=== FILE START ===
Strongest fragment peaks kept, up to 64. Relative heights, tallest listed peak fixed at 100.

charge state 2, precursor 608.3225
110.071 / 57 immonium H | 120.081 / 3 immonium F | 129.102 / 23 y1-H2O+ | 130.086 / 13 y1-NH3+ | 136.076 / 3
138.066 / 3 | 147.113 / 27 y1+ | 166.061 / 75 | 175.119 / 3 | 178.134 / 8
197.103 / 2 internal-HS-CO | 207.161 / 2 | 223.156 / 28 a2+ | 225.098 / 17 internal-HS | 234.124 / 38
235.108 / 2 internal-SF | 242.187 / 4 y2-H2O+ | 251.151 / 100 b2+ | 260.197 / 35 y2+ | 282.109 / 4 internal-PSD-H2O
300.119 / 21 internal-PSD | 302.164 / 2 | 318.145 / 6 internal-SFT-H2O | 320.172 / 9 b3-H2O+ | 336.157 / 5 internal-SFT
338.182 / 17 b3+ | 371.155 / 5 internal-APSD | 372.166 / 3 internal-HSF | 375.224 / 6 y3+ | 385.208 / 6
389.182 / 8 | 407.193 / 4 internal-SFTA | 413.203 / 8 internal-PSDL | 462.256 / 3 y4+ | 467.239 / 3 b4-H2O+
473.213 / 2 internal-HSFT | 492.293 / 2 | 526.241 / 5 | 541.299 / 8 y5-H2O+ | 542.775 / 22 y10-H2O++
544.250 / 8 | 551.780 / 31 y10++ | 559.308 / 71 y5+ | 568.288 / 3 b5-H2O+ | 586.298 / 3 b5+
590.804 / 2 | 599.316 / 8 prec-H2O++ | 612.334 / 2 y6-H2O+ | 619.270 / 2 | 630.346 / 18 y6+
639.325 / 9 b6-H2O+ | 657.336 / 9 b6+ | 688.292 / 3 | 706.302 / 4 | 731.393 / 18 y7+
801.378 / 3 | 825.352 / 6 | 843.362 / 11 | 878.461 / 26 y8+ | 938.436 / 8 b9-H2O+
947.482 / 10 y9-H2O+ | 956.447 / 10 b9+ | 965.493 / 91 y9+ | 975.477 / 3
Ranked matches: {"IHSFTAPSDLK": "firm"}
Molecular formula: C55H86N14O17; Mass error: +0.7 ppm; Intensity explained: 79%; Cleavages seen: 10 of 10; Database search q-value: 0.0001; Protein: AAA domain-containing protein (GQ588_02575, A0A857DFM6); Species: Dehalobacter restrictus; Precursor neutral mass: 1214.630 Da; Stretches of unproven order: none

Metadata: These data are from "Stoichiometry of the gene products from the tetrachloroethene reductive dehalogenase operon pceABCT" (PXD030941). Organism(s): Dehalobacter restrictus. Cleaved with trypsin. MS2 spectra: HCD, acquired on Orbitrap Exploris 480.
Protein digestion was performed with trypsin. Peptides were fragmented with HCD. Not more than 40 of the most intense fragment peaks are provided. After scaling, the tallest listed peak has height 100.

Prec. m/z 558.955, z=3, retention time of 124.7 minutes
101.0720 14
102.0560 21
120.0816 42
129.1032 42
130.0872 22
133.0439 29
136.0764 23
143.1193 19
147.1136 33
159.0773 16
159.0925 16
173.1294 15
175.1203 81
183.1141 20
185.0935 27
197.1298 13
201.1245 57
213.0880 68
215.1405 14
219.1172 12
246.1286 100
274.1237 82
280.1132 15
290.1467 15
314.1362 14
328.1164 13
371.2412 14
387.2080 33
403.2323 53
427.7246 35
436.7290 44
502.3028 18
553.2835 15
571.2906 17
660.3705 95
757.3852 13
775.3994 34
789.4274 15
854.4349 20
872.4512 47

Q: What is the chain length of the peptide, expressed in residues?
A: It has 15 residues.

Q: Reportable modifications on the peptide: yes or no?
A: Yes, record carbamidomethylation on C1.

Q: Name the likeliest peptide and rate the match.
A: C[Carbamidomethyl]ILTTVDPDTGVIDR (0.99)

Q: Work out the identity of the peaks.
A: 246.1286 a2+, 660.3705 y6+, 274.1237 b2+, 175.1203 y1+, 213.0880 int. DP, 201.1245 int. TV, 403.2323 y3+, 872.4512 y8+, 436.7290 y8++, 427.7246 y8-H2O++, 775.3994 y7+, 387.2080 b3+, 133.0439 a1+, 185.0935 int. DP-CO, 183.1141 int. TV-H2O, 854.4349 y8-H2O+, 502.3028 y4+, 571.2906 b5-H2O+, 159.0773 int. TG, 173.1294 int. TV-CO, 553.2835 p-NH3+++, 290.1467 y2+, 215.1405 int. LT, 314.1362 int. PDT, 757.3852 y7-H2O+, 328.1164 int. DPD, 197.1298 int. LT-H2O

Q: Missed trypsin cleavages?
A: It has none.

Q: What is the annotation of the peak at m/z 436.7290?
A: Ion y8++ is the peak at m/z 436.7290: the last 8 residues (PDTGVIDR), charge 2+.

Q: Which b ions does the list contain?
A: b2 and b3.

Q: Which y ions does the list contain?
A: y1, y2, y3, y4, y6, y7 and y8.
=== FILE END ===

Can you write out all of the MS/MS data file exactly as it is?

Strongest fragment peaks kept, up to 64. Relative heights, tallest listed peak fixed at 100.

charge state 2, precursor 608.3225
110.071 / 57 immonium H | 120.081 / 3 immonium F | 129.102 / 23 y1-H2O+ | 130.086 / 13 y1-NH3+ | 136.076 / 3
138.066 / 3 | 147.113 / 27 y1+ | 166.061 / 75 | 175.119 / 3 | 178.134 / 8
197.103 / 2 internal-HS-CO | 207.161 / 2 | 223.156 / 28 a2+ | 225.098 / 17 internal-HS | 234.124 / 38
235.108 / 2 internal-SF | 242.187 / 4 y2-H2O+ | 251.151 / 100 b2+ | 260.197 / 35 y2+ | 282.109 / 4 internal-PSD-H2O
300.119 / 21 internal-PSD | 302.164 / 2 | 318.145 / 6 internal-SFT-H2O | 320.172 / 9 b3-H2O+ | 336.157 / 5 internal-SFT
338.182 / 17 b3+ | 371.155 / 5 internal-APSD | 372.166 / 3 internal-HSF | 375.224 / 6 y3+ | 385.208 / 6
389.182 / 8 | 407.193 / 4 internal-SFTA | 413.203 / 8 internal-PSDL | 462.256 / 3 y4+ | 467.239 / 3 b4-H2O+
473.213 / 2 internal-HSFT | 492.293 / 2 | 526.241 / 5 | 541.299 / 8 y5-H2O+ | 542.775 / 22 y10-H2O++
544.250 / 8 | 551.780 / 31 y10++ | 559.308 / 71 y5+ | 568.288 / 3 b5-H2O+ | 586.298 / 3 b5+
590.804 / 2 | 599.316 / 8 prec-H2O++ | 612.334 / 2 y6-H2O+ | 619.270 / 2 | 630.346 / 18 y6+
639.325 / 9 b6-H2O+ | 657.336 / 9 b6+ | 688.292 / 3 | 706.302 / 4 | 731.393 / 18 y7+
801.378 / 3 | 825.352 / 6 | 843.362 / 11 | 878.461 / 26 y8+ | 938.436 / 8 b9-H2O+
947.482 / 10 y9-H2O+ | 956.447 / 10 b9+ | 965.493 / 91 y9+ | 975.477 / 3
Ranked matches: {"IHSFTAPSDLK": "firm"}
Molecular formula: C55H86N14O17; Mass error: +0.7 ppm; Intensity explained: 79%; Cleavages seen: 10 of 10; Database search q-value: 0.0001; Protein: AAA domain-containing protein (GQ588_02575, A0A857DFM6); Species: Dehalobacter restrictus; Precursor neutral mass: 1214.630 Da; Stretches of unproven order: none

Metadata: These data are from "Stoichiometry of the gene products from the tetrachloroethene reductive dehalogenase operon pceABCT" (PXD030941). Organism(s): Dehalobacter restrictus. Cleaved with trypsin. MS2 spectra: HCD, acquired on Orbitrap Exploris 480.
Protein digestion was performed with trypsin. Peptides were fragmented with HCD. Not more than 40 of the most intense fragment peaks are provided. After scaling, the tallest listed peak has height 100.

Prec. m/z 558.955, z=3, retention time of 124.7 minutes
101.0720 14
102.0560 21
120.0816 42
129.1032 42
130.0872 22
133.0439 29
136.0764 23
143.1193 19
147.1136 33
159.0773 16
159.0925 16
173.1294 15
175.1203 81
183.1141 20
185.0935 27
197.1298 13
201.1245 57
213.0880 68
215.1405 14
219.1172 12
246.1286 100
274.1237 82
280.1132 15
290.1467 15
314.1362 14
328.1164 13
371.2412 14
387.2080 33
403.2323 53
427.7246 35
436.7290 44
502.3028 18
553.2835 15
571.2906 17
660.3705 95
757.3852 13
775.3994 34
789.4274 15
854.4349 20
872.4512 47

Q: What is the chain length of the peptide, expressed in residues?
A: It has 15 residues.

Q: Reportable modifications on the peptide: yes or no?
A: Yes, record carbamidomethylation on C1.

Q: Name the likeliest peptide and rate the match.
A: C[Carbamidomethyl]ILTTVDPDTGVIDR (0.99)

Q: Work out the identity of the peaks.
A: 246.1286 a2+, 660.3705 y6+, 274.1237 b2+, 175.1203 y1+, 213.0880 int. DP, 201.1245 int. TV, 403.2323 y3+, 872.4512 y8+, 436.7290 y8++, 427.7246 y8-H2O++, 775.3994 y7+, 387.2080 b3+, 133.0439 a1+, 185.0935 int. DP-CO, 183.1141 int. TV-H2O, 854.4349 y8-H2O+, 502.3028 y4+, 571.2906 b5-H2O+, 159.0773 int. TG, 173.1294 int. TV-CO, 553.2835 p-NH3+++, 290.1467 y2+, 215.1405 int. LT, 314.1362 int. PDT, 757.3852 y7-H2O+, 328.1164 int. DPD, 197.1298 int. LT-H2O

Q: Missed trypsin cleavages?
A: It has none.

Q: What is the annotation of the peak at m/z 436.7290?
A: Ion y8++ is the peak at m/z 436.7290: the last 8 residues (PDTGVIDR), charge 2+.

Q: Which b ions does the list contain?
A: b2 and b3.

Q: Which y ions does the list contain?
A: y1, y2, y3, y4, y6, y7 and y8.